Scientists Determine How Malaria Parasite Enters Body Scientists have discovered how the malaria parasite enters the body, ABC Science reports. The researchers, who describe their findings in the journal Cell Host & Microbe, say that by better understanding the basic biology of how parasites move can help in the development…
Drugmaker GlaxoSmithKline (GSK)’s chief executive officer Andrew Witty on Tuesday unveiled the company’s plans to allow “free access to its library of 13,500 potential malaria treatments and devote the profits from its experimental [RTS,S] vaccine to battling tropical illnesses that beset poor countries,” Bloomberg reports (Randall, 1/20).
Scientists have identified a group of proteins they say could form the basis of a malaria vaccine, Australia’s ABC News reports. “However, they say more laboratory work and clinical trials need to be done, with a vaccine at least 10 years away,” the news service reports (Macey, 1/19).
Though H1N1 (swine flu) activity worldwide has slowed, the potential of a new wave of infections in the northern hemisphere in late winter or early spring remains viable, Keiji Fukuda, the WHO’s top flu expert, said Monday at the start of the WHO’s weeklong Executive Board meeting, Reuters reports. The H1N1 pandemic “initially sparked widespread concern about antiviral and vaccine supplies, especially in developing countries, but many nations have cut back their vaccine orders recently because the pandemic has not turned out as deadly as originally feared,” the news service writes (Nebehay, 1/18).
Also In Global Health News: HIV Vaccine; Chile To Provide Free ‘Emergency Contraception’; China Indoor Smoking Ban; Malaria Clinical Trials
TIME Examines HIV Vaccine Efforts TIME features a profile on David Ho, director of the Aaron Diamond AIDS Research Center (ADARC) in New York City, who is currently working on a novel HIV vaccine. Ho “now believes that a traditional shot, one that relies on snippets of a virus to…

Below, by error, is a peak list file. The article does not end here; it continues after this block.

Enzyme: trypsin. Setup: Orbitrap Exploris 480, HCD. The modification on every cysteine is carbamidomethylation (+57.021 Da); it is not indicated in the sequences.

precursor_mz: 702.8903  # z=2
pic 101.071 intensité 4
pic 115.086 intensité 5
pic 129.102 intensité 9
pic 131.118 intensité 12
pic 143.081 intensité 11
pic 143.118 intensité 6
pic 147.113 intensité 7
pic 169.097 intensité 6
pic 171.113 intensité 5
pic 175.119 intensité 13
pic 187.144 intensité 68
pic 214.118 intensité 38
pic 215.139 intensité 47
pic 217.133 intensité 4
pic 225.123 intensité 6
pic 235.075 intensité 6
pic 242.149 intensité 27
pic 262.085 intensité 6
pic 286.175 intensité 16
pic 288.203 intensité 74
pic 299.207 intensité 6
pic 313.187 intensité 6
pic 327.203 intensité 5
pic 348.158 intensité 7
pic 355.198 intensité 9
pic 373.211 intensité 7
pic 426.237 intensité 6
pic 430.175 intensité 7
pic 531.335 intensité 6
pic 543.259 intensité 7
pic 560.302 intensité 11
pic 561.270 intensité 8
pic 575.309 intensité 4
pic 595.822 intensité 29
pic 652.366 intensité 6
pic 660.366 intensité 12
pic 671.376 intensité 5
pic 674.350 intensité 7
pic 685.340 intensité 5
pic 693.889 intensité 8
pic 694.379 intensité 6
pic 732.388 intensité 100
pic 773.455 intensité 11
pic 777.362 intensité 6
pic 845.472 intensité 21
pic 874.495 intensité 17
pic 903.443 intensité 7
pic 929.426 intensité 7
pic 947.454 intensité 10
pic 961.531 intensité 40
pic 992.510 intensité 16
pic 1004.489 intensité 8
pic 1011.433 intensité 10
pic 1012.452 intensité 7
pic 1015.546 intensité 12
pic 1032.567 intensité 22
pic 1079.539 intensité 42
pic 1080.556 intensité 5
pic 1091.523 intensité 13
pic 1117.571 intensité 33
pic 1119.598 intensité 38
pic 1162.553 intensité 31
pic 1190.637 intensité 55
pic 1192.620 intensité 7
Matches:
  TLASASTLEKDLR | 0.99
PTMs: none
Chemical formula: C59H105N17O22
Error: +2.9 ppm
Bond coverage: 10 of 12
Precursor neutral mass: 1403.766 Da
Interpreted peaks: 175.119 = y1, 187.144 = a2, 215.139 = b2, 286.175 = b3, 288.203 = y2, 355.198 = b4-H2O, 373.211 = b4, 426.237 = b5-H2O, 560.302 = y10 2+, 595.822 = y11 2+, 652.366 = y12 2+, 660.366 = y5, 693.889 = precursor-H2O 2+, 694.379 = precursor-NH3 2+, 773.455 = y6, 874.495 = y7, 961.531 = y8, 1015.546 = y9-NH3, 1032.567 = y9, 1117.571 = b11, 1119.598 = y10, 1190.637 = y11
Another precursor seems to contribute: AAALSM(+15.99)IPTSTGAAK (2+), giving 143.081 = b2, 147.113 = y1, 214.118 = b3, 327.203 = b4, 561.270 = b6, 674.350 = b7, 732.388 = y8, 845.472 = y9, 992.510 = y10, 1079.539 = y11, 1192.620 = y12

Lancet Series Papers Examine Surveillance, Economic Impact Of NTDs “As national programmes respond to the new opportunities presented for scaling up preventive chemotherapy programmes for the coadministration of drugs to target [several neglected tropical diseases (NTDs)] possible synergies between existing disease-specific policies and protocols need to be examined,” write the…
Keiji Fukuda, the special adviser to the WHO director general on pandemic influenza, on Thursday dismissed allegations that the agency exaggerated the threat of the H1N1 (swine flu) pandemic and has been influenced by the pharmaceutical industry, the Washington Post reports. Fukuda’s defense came amid reports this week that the Council of Europe will investigate the WHO’s actions and as several countries slash H1N1 vaccine orders.
Amid recent complaints that the WHO exaggerated the threat of the H1N1 (swine flu) virus, the agency announced Tuesday an upcoming independent review of the agency’s handling of the pandemic, Agence France-Presse reports (1/12).
A $27 million UNICEF program that aims to decrease disease-related child deaths in West Africa did not meet its goal of reducing death rates by at least 25 percent at the conclusion of 2006, according to a Lancet study published on Tuesday, the Associated Press reports. “The U.N. children’s agency pursued strategies like vaccinating children, giving them vitamin A pills and distributing bednets to protect against malaria from 2001 to 2005 in parts of 11 countries,” according to the article.
Media Outlets Examine U.S. Plans For Leftover H1N1 Vaccine, Efforts To Keep Flu Vaccine Production On Track
After working to ensure the U.S. had access to enough H1N1 (swine flu) vaccine, health officials may now face a new dilemma â€“ a vaccine surplus, the Associated Press reports. “Get ready for a huge flu-shot push as health officials try to rekindle interest in protection against this new influenza strain that, despite plummeting cases, still is threatening lives â€“ even as they reassess just how much more vaccine needs to be shipped,” the news service writes.